It’s that time of year again. When the leaves begin to change color, pumpkins come fresh off the patch and Halloween is right around the corner. So bust out those festive costumes and prepare to go door-to-door expecting sugary goodness, right? Well, not quite.
This year, to avoid the possible spread of COVID-19, the federal Center for Disease Control (CDC) and the Oregon Health Authority (OHA) are urging the public to avoid traditional door-to-door trick-or-treating, “Trunk or Treating” and other possibly crowded Halloween events.
“This year, it’s more important than ever to put safety first because COVID-19 cases have risen recently and holiday gatherings on Memorial Day, July 4th and Labor Day led to increased case counts,” OHA wrote in an Oct. 1 statement.
So, maybe costume parties and haunted houses won’t be a possibility this year. But there are still other possible alternatives that will allow you to enjoy the holiday.
- Carving or decorating pumpkins outside with members of your household, or at a safe distance with neighbors or friends
- Decorating your living space
- Halloween scavenger hunt-style trick-or-treat search around your home
- Halloween movie night with members of your household
- One-way trick-or-treating where individually wrapped goodie bags are laid outside
- Outdoor costume party, where distancing can be maintained and cloth masks worn
- Going to an open-air, one-way walk-through haunted forest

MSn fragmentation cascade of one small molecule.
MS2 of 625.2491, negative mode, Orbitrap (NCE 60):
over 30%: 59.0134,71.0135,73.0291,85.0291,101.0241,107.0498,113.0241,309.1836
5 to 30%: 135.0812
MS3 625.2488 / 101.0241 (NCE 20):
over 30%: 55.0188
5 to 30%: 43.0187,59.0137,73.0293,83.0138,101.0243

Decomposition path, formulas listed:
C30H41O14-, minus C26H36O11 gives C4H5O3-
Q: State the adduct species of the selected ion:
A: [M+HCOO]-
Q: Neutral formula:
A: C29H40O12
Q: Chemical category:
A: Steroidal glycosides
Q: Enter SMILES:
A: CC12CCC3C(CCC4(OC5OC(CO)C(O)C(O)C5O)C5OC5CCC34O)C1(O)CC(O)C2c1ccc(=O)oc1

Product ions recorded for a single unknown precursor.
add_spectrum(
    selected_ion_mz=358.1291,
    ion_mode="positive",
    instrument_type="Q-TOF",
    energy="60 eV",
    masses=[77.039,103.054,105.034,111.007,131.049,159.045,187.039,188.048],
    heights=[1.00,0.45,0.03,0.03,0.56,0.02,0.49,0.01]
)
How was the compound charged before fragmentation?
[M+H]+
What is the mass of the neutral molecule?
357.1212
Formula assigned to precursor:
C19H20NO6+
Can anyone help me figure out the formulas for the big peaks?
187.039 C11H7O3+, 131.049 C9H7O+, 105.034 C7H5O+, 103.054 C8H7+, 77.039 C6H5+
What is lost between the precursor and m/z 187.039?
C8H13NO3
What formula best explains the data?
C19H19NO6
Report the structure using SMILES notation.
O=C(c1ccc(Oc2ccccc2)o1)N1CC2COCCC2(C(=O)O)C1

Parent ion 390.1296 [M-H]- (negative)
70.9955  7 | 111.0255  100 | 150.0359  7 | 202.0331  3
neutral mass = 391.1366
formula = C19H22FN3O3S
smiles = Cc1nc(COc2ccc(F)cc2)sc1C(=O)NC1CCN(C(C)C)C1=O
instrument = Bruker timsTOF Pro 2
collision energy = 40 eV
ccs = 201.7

- Visiting pumpkin patches or orchards while maintaining distance
Many Tualatin community members have ideas of their own.
“We’re skipping [trick-or-treating], in part, because we feel many houses may not be handing out candy and that would be tough for kids,” one commenter on the Tualatin Life Facebook page wrote. “We’ll dress up, hide candy in the house or outside depending on weather, hand the kids flashlights and let them have a scavenger hunt.”
Another Facebook page commenter decided to flip the tradition on its head. “Reverse trick-or-treating. [We’re] making goodie bags for the kids to drop off on porches in costumes especially to our senior friends!”
Lee Farms, a popular Tualatin berry farm and pumpkin patch, has remained open for guests, but with some modifications.
They have asked guests to pre-order tickets online at their website to reduce lines and manage capacity. In addition, the farm requires masks when distance cannot be maintained, and on all activities such as the hayrides, U-pick Corn Field, play areas and animal viewing pens.
General admission is 10 dollars and provides access to many of the activities as well as the pumpkin patch filled with over two dozen pumpkin varieties. You can learn more at www.leefarmsoregon.com.
In a typical year, the Tualatin area holds several Halloween-themed events such as the nationally renowned West Coast Giant Pumpkin Regatta in Tualatin or Pumpkins and Pints.
This Halloween, however, the Pumpkin Regatta, which normally hosts giant pumpkin races, food vendors, a 5K run and pumpkin-themed games, has been cancelled, but will be back next year.
You may not be able to paddle in a giant pumpkin through the Tualatin Commons this year, but, the Terminator Weigh-Off, the giant vegetable-weighing contest, is still proceeding as planned for contestants.
The organizer, Pacific Giant Vegetable Growers, said that competitors with the largest pumpkins and other huge vegetables will weigh-off for a chance to win from a $3,500 prize pool. The format will be a drive-through and pre-registration is required at www.pgvg.org.